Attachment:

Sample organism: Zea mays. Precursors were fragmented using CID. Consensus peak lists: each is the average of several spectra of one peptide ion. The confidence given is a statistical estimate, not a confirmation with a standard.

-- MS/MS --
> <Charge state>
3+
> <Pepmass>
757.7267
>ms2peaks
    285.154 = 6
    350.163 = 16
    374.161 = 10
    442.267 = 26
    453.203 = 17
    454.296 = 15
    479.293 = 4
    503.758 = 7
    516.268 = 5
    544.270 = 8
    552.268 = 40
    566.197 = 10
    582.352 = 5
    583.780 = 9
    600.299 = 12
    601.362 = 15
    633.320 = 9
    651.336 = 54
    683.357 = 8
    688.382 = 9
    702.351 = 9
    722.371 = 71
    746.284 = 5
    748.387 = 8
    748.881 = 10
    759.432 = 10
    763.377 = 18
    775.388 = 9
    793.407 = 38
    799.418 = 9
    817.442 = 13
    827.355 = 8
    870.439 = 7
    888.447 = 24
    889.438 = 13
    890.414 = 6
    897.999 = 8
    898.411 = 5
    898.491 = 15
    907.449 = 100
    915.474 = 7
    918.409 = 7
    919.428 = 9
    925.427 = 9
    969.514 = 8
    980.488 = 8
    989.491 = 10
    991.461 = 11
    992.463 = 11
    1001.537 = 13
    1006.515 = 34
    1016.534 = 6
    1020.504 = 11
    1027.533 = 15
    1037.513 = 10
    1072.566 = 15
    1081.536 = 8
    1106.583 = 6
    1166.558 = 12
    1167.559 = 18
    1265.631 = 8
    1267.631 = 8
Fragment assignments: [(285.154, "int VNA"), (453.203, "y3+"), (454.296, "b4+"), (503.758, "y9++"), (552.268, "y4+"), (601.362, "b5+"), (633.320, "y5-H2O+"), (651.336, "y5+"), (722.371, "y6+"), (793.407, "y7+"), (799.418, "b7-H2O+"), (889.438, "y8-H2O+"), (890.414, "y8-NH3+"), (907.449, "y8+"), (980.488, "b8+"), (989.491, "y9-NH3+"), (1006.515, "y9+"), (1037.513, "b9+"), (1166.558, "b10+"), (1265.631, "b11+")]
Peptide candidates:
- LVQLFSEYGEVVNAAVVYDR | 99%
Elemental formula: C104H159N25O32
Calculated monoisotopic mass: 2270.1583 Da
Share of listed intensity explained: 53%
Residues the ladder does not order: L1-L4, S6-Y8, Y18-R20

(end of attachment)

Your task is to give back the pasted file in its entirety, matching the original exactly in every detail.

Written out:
Sample organism: Zea mays. Precursors were fragmented using CID. Consensus peak lists: each is the average of several spectra of one peptide ion. The confidence given is a statistical estimate, not a confirmation with a standard.

-- MS/MS --
> <Charge state>
3+
> <Pepmass>
757.7267
>ms2peaks
    285.154 = 6
    350.163 = 16
    374.161 = 10
    442.267 = 26
    453.203 = 17
    454.296 = 15
    479.293 = 4
    503.758 = 7
    516.268 = 5
    544.270 = 8
    552.268 = 40
    566.197 = 10
    582.352 = 5
    583.780 = 9
    600.299 = 12
    601.362 = 15
    633.320 = 9
    651.336 = 54
    683.357 = 8
    688.382 = 9
    702.351 = 9
    722.371 = 71
    746.284 = 5
    748.387 = 8
    748.881 = 10
    759.432 = 10
    763.377 = 18
    775.388 = 9
    793.407 = 38
    799.418 = 9
    817.442 = 13
    827.355 = 8
    870.439 = 7
    888.447 = 24
    889.438 = 13
    890.414 = 6
    897.999 = 8
    898.411 = 5
    898.491 = 15
    907.449 = 100
    915.474 = 7
    918.409 = 7
    919.428 = 9
    925.427 = 9
    969.514 = 8
    980.488 = 8
    989.491 = 10
    991.461 = 11
    992.463 = 11
    1001.537 = 13
    1006.515 = 34
    1016.534 = 6
    1020.504 = 11
    1027.533 = 15
    1037.513 = 10
    1072.566 = 15
    1081.536 = 8
    1106.583 = 6
    1166.558 = 12
    1167.559 = 18
    1265.631 = 8
    1267.631 = 8
Fragment assignments: [(285.154, "int VNA"), (453.203, "y3+"), (454.296, "b4+"), (503.758, "y9++"), (552.268, "y4+"), (601.362, "b5+"), (633.320, "y5-H2O+"), (651.336, "y5+"), (722.371, "y6+"), (793.407, "y7+"), (799.418, "b7-H2O+"), (889.438, "y8-H2O+"), (890.414, "y8-NH3+"), (907.449, "y8+"), (980.488, "b8+"), (989.491, "y9-NH3+"), (1006.515, "y9+"), (1037.513, "b9+"), (1166.558, "b10+"), (1265.631, "b11+")]
Peptide candidates:
- LVQLFSEYGEVVNAAVVYDR | 99%
Elemental formula: C104H159N25O32
Calculated monoisotopic mass: 2270.1583 Da
Share of listed intensity explained: 53%
Residues the ladder does not order: L1-L4, S6-Y8, Y18-R20